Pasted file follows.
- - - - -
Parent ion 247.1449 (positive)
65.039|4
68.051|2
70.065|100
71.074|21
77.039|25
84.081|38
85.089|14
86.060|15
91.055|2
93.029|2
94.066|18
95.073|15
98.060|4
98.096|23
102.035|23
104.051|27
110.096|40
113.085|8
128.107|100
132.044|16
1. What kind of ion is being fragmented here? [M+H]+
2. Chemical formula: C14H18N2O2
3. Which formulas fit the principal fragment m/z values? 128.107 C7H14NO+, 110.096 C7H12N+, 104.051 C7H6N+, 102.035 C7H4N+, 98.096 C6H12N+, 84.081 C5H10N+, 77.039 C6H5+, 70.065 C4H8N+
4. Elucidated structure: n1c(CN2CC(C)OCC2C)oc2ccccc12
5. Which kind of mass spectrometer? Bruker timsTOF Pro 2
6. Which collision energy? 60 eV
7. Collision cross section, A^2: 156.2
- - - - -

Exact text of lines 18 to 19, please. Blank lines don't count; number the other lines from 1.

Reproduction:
110.096|40
113.085|8